The History of Wonder Woman and Her Rival Ares
Wonder Woman stands for peace and prosperity. This Amazon warrior will fight for justice from her homeland of Themyscira to the planets beyond our own. She is a symbol of harmony and of hope. After all, she was fashioned by the gods so her powers could help stop evil from spreading.
Conversely, Ares is the embodiment of destruction. Wonder Woman’s nemesis and the Greek god of war, Ares possesses infinite desire for death and domination. He promotes conflict. And Wonder Woman must stop Ares, or the entire world would suffer the consequences.
Thus this hero and villain have clashed numerous times across history. Below, read all about their relationship as enemies. Get a breakdown of their greatest battles, and discover how they’ve both changed over the course of DC Comics’ publications.
Ares — also known as Mars — brings strife to the world of men. He is worshipped by weak and corrupt men. In them Ares encourages tension and terror, sowing discord to encourage wrongdoing. He inspires men to give into evil. They slaughter each other, treat women as property, and destroy their own land during conquests. But wherever this wrongdoing exists, the opposite side of the coin must exist, as well.
Thus, a new race of warriors was needed in order to oppose Ares and the unjust ways of men. Originally, Aphrodite the goddess of love was credited with the creation of Amazons. Other stories say Athena and a recent DC Black Label book, Wonder Woman Historia: The Amazons #1, says five goddesses convened in rebellion to create the Amazons. These Amazons are stronger than Ares’ men. Their leader, Hippolyta, is granted a golden girdle that makes her invincible. Sound familiar? Her daughter Diana will eventually be granted this girdle alongside many other powerful artifacts that make her the super hero Wonder Woman.
During WWII, Ares intends to defeat the Allies. Favoring dictatorship, he uses his legions of enslaved warriors as well as his astral projection ability to side with the Axis Powers. However, he is repeatedly thwarted by the Amazonian champion Wonder Woman. Because Ares is interfering with the mortal world, Wonder Woman has been sent to balance the scales. Where he promotes war, she champions peace.
Wonder Woman rescues Steve Trevor from Ares’ clutches. Though she is briefly captured by the god of war, she does manage to escape. Then, Wonder Woman destroys Ares’ palace. Although he survives, this defeat leaves him far weaker than before. He must recover before he is ready to face her again.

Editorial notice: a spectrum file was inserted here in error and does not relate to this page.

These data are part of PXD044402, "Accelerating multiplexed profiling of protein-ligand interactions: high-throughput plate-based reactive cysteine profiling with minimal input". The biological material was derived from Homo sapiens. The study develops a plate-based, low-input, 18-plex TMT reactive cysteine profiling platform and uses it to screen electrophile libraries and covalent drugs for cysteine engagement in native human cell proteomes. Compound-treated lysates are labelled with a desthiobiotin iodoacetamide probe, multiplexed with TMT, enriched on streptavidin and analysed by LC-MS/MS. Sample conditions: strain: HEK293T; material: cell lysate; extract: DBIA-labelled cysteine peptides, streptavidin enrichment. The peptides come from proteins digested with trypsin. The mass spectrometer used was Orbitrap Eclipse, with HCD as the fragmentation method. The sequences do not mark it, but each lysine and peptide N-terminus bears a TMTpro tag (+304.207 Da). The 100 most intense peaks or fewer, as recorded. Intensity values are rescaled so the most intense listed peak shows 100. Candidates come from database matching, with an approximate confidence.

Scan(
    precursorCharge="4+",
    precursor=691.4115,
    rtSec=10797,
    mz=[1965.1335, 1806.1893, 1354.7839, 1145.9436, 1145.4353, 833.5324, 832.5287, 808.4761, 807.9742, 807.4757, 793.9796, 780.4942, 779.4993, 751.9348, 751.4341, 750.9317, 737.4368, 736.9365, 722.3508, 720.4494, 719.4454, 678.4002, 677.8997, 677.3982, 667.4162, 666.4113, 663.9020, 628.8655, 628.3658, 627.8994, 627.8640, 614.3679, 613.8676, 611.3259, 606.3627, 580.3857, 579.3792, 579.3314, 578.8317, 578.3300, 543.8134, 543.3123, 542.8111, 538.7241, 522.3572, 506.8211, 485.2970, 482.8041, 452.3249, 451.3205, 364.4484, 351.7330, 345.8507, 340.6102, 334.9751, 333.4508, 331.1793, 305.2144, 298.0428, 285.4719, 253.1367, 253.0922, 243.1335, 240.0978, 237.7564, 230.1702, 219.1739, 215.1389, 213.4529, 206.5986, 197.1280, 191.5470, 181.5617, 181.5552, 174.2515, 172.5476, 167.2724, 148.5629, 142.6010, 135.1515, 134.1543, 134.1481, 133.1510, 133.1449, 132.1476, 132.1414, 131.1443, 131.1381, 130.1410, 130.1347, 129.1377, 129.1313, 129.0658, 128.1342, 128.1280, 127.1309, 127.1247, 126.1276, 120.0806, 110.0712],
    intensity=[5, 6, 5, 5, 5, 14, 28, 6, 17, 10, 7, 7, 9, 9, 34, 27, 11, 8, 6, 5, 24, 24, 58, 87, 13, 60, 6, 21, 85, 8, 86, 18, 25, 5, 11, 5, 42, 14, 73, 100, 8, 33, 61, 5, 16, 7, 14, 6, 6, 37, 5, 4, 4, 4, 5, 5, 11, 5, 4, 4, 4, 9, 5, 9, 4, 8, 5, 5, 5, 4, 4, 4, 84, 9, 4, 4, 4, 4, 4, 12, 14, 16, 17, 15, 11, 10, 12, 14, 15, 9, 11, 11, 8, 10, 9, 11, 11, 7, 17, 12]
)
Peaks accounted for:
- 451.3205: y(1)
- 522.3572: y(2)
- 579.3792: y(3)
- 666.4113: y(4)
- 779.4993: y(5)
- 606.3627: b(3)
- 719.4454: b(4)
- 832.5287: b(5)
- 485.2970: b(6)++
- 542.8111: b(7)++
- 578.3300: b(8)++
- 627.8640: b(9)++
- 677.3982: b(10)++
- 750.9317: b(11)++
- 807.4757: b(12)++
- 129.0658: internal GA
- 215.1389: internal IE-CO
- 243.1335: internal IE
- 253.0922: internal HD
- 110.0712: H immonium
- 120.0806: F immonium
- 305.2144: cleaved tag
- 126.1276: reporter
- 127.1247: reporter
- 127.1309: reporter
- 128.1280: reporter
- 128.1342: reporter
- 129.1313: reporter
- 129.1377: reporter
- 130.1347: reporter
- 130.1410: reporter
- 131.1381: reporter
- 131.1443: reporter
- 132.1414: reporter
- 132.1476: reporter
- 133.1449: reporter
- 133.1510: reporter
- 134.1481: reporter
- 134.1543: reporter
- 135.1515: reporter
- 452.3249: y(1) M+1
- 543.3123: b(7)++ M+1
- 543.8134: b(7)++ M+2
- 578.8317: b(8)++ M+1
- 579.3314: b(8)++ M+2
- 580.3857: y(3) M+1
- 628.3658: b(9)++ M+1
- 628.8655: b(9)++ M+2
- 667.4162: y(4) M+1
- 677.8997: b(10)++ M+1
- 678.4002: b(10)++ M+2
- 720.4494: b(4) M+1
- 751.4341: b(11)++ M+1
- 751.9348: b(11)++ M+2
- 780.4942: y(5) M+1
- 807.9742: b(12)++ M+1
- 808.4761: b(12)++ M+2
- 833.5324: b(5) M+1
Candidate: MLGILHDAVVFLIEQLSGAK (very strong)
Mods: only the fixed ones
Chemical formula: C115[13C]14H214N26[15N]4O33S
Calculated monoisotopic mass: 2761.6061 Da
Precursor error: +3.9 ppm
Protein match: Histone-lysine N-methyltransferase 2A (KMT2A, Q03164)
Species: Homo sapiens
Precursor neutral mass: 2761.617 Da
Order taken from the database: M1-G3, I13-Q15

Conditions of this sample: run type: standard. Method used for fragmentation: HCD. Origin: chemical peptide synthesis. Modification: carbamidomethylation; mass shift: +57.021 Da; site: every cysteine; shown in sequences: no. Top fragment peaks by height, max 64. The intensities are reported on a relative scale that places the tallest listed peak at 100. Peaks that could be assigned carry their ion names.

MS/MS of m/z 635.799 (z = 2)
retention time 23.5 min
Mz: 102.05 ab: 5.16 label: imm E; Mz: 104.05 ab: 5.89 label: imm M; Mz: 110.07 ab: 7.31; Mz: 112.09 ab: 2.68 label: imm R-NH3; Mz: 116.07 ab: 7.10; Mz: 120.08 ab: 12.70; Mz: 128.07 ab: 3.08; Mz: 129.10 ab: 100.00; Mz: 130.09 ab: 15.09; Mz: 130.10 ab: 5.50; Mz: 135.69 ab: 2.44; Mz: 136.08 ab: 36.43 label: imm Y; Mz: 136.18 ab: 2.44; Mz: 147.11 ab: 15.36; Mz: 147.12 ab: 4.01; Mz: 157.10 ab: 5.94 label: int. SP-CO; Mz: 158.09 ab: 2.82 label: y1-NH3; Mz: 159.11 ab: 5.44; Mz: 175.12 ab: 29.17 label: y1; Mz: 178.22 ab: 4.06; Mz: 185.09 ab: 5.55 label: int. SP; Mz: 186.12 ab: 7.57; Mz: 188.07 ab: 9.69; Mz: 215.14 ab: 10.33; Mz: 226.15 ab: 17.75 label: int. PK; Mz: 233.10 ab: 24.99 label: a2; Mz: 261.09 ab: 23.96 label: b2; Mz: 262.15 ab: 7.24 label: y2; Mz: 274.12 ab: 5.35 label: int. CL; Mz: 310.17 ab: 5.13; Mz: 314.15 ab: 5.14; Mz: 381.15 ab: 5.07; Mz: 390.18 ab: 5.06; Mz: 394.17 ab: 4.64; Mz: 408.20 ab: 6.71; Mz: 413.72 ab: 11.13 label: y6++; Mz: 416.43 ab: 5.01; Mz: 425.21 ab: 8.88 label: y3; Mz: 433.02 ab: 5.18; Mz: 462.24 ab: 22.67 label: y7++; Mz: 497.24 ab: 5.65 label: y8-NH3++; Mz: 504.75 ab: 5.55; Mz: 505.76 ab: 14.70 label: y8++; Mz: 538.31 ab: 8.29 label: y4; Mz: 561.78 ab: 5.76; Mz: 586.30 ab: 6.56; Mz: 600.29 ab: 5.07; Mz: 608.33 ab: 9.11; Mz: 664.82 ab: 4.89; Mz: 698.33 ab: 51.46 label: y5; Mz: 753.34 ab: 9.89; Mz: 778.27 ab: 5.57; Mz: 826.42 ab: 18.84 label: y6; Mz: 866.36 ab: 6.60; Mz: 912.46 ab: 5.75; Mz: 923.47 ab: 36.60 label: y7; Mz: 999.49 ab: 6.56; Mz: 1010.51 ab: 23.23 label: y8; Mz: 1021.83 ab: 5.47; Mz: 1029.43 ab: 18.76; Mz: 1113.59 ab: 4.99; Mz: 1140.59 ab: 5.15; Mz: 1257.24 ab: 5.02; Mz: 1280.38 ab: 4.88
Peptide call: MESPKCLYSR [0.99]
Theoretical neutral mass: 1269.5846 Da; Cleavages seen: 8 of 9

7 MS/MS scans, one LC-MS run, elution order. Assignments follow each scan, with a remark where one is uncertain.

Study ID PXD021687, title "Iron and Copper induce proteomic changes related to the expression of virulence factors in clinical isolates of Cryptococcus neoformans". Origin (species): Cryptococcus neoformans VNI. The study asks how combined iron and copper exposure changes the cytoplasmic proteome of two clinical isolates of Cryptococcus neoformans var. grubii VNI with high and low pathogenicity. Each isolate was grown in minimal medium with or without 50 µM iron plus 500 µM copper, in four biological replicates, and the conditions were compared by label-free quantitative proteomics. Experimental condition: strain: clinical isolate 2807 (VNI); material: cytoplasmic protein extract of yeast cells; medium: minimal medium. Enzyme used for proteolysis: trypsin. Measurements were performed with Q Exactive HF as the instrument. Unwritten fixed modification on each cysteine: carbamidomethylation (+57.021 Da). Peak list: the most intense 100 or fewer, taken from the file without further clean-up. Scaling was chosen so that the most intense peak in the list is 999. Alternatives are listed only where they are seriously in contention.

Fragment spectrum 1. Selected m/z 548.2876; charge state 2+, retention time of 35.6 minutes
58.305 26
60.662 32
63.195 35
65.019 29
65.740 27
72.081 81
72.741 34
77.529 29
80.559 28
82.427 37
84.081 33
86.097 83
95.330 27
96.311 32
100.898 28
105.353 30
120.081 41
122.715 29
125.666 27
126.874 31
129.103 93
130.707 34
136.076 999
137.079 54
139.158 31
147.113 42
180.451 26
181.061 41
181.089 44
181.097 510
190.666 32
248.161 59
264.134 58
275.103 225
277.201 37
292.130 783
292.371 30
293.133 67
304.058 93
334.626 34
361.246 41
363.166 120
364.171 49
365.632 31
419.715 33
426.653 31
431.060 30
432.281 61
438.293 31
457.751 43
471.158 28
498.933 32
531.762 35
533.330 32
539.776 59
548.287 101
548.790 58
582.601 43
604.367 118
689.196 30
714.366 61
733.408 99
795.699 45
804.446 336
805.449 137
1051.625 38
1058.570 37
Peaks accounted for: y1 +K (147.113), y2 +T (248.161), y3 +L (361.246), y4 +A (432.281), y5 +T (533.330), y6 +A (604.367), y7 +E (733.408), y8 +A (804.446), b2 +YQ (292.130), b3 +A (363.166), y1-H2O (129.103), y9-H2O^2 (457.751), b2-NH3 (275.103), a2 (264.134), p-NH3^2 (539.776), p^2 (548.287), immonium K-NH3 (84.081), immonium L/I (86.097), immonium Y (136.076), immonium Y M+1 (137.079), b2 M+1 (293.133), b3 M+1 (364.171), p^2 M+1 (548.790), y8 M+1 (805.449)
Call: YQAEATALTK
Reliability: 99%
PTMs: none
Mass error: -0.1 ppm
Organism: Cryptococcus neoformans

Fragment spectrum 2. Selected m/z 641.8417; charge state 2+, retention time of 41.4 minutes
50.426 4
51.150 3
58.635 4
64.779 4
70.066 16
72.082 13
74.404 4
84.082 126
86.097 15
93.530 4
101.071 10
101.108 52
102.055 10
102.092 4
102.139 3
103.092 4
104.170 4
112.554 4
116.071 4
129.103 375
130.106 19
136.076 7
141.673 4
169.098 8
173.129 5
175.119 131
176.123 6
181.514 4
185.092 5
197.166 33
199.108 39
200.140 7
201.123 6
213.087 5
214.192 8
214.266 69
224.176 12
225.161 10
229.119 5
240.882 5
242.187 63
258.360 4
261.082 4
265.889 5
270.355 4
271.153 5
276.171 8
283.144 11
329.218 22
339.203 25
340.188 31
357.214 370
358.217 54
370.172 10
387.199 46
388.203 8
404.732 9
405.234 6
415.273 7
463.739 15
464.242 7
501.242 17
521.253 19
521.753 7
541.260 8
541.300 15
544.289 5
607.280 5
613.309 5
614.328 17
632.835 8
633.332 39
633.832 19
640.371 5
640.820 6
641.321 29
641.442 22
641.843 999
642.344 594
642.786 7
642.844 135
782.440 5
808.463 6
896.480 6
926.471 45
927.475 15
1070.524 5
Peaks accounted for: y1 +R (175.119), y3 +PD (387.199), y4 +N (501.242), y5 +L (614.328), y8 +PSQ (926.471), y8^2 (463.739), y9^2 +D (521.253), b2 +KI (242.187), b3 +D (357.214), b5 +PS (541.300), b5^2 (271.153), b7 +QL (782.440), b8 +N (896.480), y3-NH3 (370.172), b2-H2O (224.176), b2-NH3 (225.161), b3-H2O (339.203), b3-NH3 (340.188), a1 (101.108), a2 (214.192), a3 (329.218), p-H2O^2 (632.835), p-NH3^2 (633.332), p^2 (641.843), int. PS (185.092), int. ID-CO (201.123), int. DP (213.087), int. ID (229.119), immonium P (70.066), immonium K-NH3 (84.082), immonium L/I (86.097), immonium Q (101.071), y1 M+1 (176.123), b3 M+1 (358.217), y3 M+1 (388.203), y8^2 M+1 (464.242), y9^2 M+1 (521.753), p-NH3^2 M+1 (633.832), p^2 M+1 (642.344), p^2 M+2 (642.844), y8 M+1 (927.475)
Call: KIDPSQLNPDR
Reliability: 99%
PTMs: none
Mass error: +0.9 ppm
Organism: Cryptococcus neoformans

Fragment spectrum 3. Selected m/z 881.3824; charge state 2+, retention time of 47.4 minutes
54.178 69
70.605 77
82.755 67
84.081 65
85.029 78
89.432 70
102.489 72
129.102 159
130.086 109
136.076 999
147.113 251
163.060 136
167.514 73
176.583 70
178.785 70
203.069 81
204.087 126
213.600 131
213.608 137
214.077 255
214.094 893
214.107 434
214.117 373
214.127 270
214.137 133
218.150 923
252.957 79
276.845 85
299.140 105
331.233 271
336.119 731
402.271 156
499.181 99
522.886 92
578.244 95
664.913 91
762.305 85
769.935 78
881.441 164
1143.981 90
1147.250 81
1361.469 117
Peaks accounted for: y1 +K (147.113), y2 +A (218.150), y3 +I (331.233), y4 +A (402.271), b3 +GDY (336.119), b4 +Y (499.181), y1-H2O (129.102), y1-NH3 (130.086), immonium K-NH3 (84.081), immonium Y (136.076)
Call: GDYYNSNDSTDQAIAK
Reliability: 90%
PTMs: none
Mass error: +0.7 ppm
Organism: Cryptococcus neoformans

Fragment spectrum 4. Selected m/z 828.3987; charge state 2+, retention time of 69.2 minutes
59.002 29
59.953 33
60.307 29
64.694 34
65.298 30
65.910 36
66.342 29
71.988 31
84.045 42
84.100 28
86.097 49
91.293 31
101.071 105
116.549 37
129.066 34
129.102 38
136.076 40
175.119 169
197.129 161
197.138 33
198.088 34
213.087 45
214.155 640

Both Wonder Woman and Ares are immortal. These characters’ very moral alignments and personalities are also as opposing as they can get. Thus they are each entangled in the next decades’ worth of wars, conflicts, and crises. Ares can truly be called Wonder Woman’s greatest foe.
Eventually Wonder Woman abandons her powers to live amongst humans. Taking advantage of her temporary absence, Ares battles the Amazons. He hopes to gain domination over all dimensions through his victory. Additionally, Ares has always coveted control of Paradise Island — Themyscira, the Amazons’ homeland. Wonder Woman’s perceived “weakness” therefore inspires him to bid once again for that authority.
Crisis on Infinite Earths
In Crisis on Infinite Earths, every parallel universe is attacked and subsequently dismantled by the Anti-Monitor. Wonder Woman as well as DC Comics’ other heroes unite across every dimension to battle this destructive force. Obviously, Ares unites with the Anti-Monitor as well as other antagonists like Hades. These three benefit from mass slaughter, of course.
Ares and Hades capture the gods of Olympus. These darker, dastardly gods seek to rule the heavens in their place. Wonder Woman clearly can’t allow this. She sends Steve Trevor to free the gods. Similarly, Hades’ wife Kore appeals to her husband with a message of love — a plea which Aphrodite would heartily approve.
Wonder Woman does not kill Ares after their Crisis confrontation. Instead she leaves him in isolation. A far more fitting punishment, it shows Ares that love always wins. He has to watch in utter frustration and defeat as the multiverse converges and rebuilds itself. Although hundreds of heroes died, hope prevailed.
Unfortunately, Ares is simply too dangerous to be kept alive. After he once again attacks Themyscira, Diana realizes he is too great a manipulator. She decides to remove this threat from Earth. Resolute, she uses a battle axe to split Ares’ helmet — and head — in two.
Love can never leave. Likewise, war will always exist. Thus even after death, Ares manipulates the mortal realm from the realm of the dead. And his story does not end there. In subsequent reboots of the DC Universe such as New 52 and Rebirth, Ares’ story changes. He has been depicted as everything from an ally and mentor to Wonder Woman to another enemy.
Ares and Wonder Woman’s storylines are forever intertwined because they are war and peace. They are creation and destruction. Existing as each other’s foils, they are destined to do this dance forever.
In the eternal struggle between love and war, you can bring a beacon of Themysciran hope to your collection with Tweeterhead’s Wonder Woman Maquette, available in both sixth scale and quarter scale. Posing atop a flaming shrine to Ares, the exclusive edition also features an interchangeable axe for Diana to wield against her greatest enemy.
What do you think is the most interesting part of Wonder Woman and Ares’ history in DC Comics? Let us know in the comments, and don’t forget to Let Your Geek Sideshow!